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I had a conversation with an old client recently over lunch about the nuances of remote work, and the relative pros and cons. This is a conversation that I have had more times than I can count since the pandemic turned everything upside down. If I were working for one specific company, I can say that I lean toward hybrid environments, versus fully remote, and for varied reasons, not the least of which is the ability to effectively manage-up your boss in person; a learned skill that can be the difference in a raise of 3-5% versus double digits. The benefit of managing up in person enables you to express yourself with agency and energy in a meaningful way; a way that does not always translate on Zoom, in a Slack channel, and generally not via email.

Communicating effectively with your direct boss (and other superiors) is part and parcel of enabling career promotion. I can attest to the fact that in my corporate career, being able to do a quick drive-by my boss's office, get their attention, and succinctly communicate something prescient, was a huge part of my career success; communication that suggested my commitment, critical thinking, strategic point of view, need for weigh-in, and then off I would go after gaining buy-in for my strategy.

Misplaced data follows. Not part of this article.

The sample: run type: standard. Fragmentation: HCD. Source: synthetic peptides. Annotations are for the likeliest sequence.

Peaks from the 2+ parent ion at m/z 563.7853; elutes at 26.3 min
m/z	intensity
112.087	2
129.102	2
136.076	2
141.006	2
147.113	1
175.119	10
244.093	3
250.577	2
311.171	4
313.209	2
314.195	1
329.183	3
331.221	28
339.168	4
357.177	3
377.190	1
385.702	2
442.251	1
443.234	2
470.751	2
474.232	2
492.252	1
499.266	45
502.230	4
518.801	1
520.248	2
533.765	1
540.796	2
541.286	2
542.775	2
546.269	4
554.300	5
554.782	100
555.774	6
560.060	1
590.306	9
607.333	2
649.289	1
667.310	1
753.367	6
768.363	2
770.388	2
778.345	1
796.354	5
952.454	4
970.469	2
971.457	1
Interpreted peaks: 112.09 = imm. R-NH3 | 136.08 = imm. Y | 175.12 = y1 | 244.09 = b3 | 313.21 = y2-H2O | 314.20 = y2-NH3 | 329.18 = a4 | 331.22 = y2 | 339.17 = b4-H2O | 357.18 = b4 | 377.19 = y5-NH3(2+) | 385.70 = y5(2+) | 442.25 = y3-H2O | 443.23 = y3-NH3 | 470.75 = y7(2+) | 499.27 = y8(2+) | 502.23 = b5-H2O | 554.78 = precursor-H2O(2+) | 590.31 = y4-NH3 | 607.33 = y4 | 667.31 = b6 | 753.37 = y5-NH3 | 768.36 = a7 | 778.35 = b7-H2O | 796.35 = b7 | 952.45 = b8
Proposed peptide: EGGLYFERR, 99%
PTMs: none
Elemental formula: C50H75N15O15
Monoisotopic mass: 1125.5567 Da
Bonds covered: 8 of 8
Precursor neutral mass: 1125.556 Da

An unexpected consequence of being fully remote is for your boss to not have these face-to-face, simple interactions with you. So it begs the question, what are you doing to make sure you are not missing an opportunity to manage up, and to advocate for yourself?

If you are indeed remote, it’s probably never been more important to understand your boss’s communication style and preferences. If you don’t know the answer to this, ask them. I’ve had bosses who prefer a simple text and some who prefer long-form, detailed information via email. Ask.

Always request for clarity if you are not sure of their priorities. This is key. What makes sense to you may not be a priority for them. Make sure you align on their priorities. Be proactive.

This part is critical. Bosses don’t like surprises. Keep them informed of your progress and any potential challenges to your or the team’s success. If something is going awry, it is better to align with them early. But when you do, be prepared with solutions. Even if they don’t adopt your strategy, at least you have come to them with a potential solve for the issue.

If you are fully or mostly remote, don’t take for granted that because you are meeting your role responsibilities, that your commitment is fully apparent. Proper managing up skills are key to promotion, and a big part of that is your energy and presence, remote or otherwise.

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